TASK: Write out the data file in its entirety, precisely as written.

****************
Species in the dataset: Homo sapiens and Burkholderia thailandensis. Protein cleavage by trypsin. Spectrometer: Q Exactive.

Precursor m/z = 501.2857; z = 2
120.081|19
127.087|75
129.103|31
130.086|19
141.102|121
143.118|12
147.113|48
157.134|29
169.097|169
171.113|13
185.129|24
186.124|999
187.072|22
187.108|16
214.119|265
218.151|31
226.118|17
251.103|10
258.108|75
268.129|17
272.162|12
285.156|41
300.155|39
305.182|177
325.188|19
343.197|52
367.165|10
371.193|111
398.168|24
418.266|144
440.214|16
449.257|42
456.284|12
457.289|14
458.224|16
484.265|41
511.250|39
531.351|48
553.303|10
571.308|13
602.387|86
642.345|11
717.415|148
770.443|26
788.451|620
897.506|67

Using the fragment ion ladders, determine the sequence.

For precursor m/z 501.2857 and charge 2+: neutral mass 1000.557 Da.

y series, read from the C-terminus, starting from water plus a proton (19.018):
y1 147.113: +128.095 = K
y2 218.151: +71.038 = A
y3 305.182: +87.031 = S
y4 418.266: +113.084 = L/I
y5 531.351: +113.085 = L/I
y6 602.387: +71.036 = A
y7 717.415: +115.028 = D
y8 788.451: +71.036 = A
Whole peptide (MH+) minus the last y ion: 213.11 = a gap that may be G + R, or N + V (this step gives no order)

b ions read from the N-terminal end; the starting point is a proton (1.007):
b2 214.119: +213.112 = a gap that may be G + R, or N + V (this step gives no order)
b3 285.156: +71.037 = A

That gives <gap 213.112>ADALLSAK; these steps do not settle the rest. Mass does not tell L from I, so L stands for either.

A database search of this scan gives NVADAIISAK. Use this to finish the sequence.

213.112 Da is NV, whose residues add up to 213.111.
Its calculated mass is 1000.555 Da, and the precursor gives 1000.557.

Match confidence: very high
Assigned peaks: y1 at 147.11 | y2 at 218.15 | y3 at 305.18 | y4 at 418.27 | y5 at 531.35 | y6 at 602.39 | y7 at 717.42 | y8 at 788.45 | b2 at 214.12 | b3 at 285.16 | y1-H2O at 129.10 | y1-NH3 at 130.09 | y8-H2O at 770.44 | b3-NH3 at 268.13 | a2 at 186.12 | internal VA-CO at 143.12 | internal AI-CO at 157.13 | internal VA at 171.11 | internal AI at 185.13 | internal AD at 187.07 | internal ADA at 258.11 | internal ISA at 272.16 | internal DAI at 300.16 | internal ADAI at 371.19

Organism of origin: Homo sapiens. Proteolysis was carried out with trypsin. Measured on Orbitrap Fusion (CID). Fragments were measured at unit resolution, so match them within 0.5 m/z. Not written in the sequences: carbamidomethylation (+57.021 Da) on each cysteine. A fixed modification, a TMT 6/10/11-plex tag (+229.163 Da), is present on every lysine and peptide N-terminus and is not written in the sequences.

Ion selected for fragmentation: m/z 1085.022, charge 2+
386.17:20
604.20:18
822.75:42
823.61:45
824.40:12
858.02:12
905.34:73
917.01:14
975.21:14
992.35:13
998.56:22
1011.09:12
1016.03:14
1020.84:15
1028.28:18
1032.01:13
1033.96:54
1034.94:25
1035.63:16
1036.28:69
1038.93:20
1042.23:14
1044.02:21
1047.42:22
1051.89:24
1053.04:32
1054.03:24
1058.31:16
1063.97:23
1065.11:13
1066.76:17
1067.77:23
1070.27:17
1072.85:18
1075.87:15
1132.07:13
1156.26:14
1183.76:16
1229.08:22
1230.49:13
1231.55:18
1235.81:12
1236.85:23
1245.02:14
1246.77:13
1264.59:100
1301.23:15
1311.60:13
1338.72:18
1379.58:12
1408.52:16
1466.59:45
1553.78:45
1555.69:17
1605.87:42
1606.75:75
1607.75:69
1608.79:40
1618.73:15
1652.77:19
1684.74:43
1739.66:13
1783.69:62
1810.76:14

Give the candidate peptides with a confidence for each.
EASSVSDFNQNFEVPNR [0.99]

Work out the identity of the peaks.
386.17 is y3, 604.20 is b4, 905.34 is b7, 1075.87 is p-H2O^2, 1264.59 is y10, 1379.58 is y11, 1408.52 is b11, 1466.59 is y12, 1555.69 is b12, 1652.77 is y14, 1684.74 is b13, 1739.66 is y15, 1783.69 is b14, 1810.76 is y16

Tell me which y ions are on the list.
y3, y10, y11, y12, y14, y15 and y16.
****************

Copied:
Species in the dataset: Homo sapiens and Burkholderia thailandensis. Protein cleavage by trypsin. Spectrometer: Q Exactive.

Precursor m/z = 501.2857; z = 2
120.081|19
127.087|75
129.103|31
130.086|19
141.102|121
143.118|12
147.113|48
157.134|29
169.097|169
171.113|13
185.129|24
186.124|999
187.072|22
187.108|16
214.119|265
218.151|31
226.118|17
251.103|10
258.108|75
268.129|17
272.162|12
285.156|41
300.155|39
305.182|177
325.188|19
343.197|52
367.165|10
371.193|111
398.168|24
418.266|144
440.214|16
449.257|42
456.284|12
457.289|14
458.224|16
484.265|41
511.250|39
531.351|48
553.303|10
571.308|13
602.387|86
642.345|11
717.415|148
770.443|26
788.451|620
897.506|67

Using the fragment ion ladders, determine the sequence.

For precursor m/z 501.2857 and charge 2+: neutral mass 1000.557 Da.

y series, read from the C-terminus, starting from water plus a proton (19.018):
y1 147.113: +128.095 = K
y2 218.151: +71.038 = A
y3 305.182: +87.031 = S
y4 418.266: +113.084 = L/I
y5 531.351: +113.085 = L/I
y6 602.387: +71.036 = A
y7 717.415: +115.028 = D
y8 788.451: +71.036 = A
Whole peptide (MH+) minus the last y ion: 213.11 = a gap that may be G + R, or N + V (this step gives no order)

b ions read from the N-terminal end; the starting point is a proton (1.007):
b2 214.119: +213.112 = a gap that may be G + R, or N + V (this step gives no order)
b3 285.156: +71.037 = A

That gives <gap 213.112>ADALLSAK; these steps do not settle the rest. Mass does not tell L from I, so L stands for either.

A database search of this scan gives NVADAIISAK. Use this to finish the sequence.

213.112 Da is NV, whose residues add up to 213.111.
Its calculated mass is 1000.555 Da, and the precursor gives 1000.557.

Match confidence: very high
Assigned peaks: y1 at 147.11 | y2 at 218.15 | y3 at 305.18 | y4 at 418.27 | y5 at 531.35 | y6 at 602.39 | y7 at 717.42 | y8 at 788.45 | b2 at 214.12 | b3 at 285.16 | y1-H2O at 129.10 | y1-NH3 at 130.09 | y8-H2O at 770.44 | b3-NH3 at 268.13 | a2 at 186.12 | internal VA-CO at 143.12 | internal AI-CO at 157.13 | internal VA at 171.11 | internal AI at 185.13 | internal AD at 187.07 | internal ADA at 258.11 | internal ISA at 272.16 | internal DAI at 300.16 | internal ADAI at 371.19

Organism of origin: Homo sapiens. Proteolysis was carried out with trypsin. Measured on Orbitrap Fusion (CID). Fragments were measured at unit resolution, so match them within 0.5 m/z. Not written in the sequences: carbamidomethylation (+57.021 Da) on each cysteine. A fixed modification, a TMT 6/10/11-plex tag (+229.163 Da), is present on every lysine and peptide N-terminus and is not written in the sequences.

Ion selected for fragmentation: m/z 1085.022, charge 2+
386.17:20
604.20:18
822.75:42
823.61:45
824.40:12
858.02:12
905.34:73
917.01:14
975.21:14
992.35:13
998.56:22
1011.09:12
1016.03:14
1020.84:15
1028.28:18
1032.01:13
1033.96:54
1034.94:25
1035.63:16
1036.28:69
1038.93:20
1042.23:14
1044.02:21
1047.42:22
1051.89:24
1053.04:32
1054.03:24
1058.31:16
1063.97:23
1065.11:13
1066.76:17
1067.77:23
1070.27:17
1072.85:18
1075.87:15
1132.07:13
1156.26:14
1183.76:16
1229.08:22
1230.49:13
1231.55:18
1235.81:12
1236.85:23
1245.02:14
1246.77:13
1264.59:100
1301.23:15
1311.60:13
1338.72:18
1379.58:12
1408.52:16
1466.59:45
1553.78:45
1555.69:17
1605.87:42
1606.75:75
1607.75:69
1608.79:40
1618.73:15
1652.77:19
1684.74:43
1739.66:13
1783.69:62
1810.76:14

Give the candidate peptides with a confidence for each.
EASSVSDFNQNFEVPNR [0.99]

Work out the identity of the peaks.
386.17 is y3, 604.20 is b4, 905.34 is b7, 1075.87 is p-H2O^2, 1264.59 is y10, 1379.58 is y11, 1408.52 is b11, 1466.59 is y12, 1555.69 is b12, 1652.77 is y14, 1684.74 is b13, 1739.66 is y15, 1783.69 is b14, 1810.76 is y16

Tell me which y ions are on the list.
y3, y10, y11, y12, y14, y15 and y16.